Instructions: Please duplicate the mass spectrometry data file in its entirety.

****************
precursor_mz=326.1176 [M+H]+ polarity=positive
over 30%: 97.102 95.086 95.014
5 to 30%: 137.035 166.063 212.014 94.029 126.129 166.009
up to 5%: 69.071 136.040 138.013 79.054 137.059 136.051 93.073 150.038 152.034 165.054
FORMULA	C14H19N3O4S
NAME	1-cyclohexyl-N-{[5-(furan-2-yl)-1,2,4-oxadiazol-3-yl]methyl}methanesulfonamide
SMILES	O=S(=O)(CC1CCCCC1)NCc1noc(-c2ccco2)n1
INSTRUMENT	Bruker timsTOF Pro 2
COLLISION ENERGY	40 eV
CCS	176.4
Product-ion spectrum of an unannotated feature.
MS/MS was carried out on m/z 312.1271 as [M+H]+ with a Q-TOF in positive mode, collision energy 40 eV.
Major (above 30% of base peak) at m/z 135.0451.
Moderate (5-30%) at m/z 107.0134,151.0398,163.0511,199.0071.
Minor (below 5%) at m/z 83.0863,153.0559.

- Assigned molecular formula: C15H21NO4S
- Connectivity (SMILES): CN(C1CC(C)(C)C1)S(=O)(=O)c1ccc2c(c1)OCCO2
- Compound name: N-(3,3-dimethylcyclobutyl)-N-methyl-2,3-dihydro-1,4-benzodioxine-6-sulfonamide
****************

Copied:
precursor_mz=326.1176 [M+H]+ polarity=positive
over 30%: 97.102 95.086 95.014
5 to 30%: 137.035 166.063 212.014 94.029 126.129 166.009
up to 5%: 69.071 136.040 138.013 79.054 137.059 136.051 93.073 150.038 152.034 165.054
FORMULA	C14H19N3O4S
NAME	1-cyclohexyl-N-{[5-(furan-2-yl)-1,2,4-oxadiazol-3-yl]methyl}methanesulfonamide
SMILES	O=S(=O)(CC1CCCCC1)NCc1noc(-c2ccco2)n1
INSTRUMENT	Bruker timsTOF Pro 2
COLLISION ENERGY	40 eV
CCS	176.4
Product-ion spectrum of an unannotated feature.
MS/MS was carried out on m/z 312.1271 as [M+H]+ with a Q-TOF in positive mode, collision energy 40 eV.
Major (above 30% of base peak) at m/z 135.0451.
Moderate (5-30%) at m/z 107.0134,151.0398,163.0511,199.0071.
Minor (below 5%) at m/z 83.0863,153.0559.

- Assigned molecular formula: C15H21NO4S
- Connectivity (SMILES): CN(C1CC(C)(C)C1)S(=O)(=O)c1ccc2c(c1)OCCO2
- Compound name: N-(3,3-dimethylcyclobutyl)-N-methyl-2,3-dihydro-1,4-benzodioxine-6-sulfonamide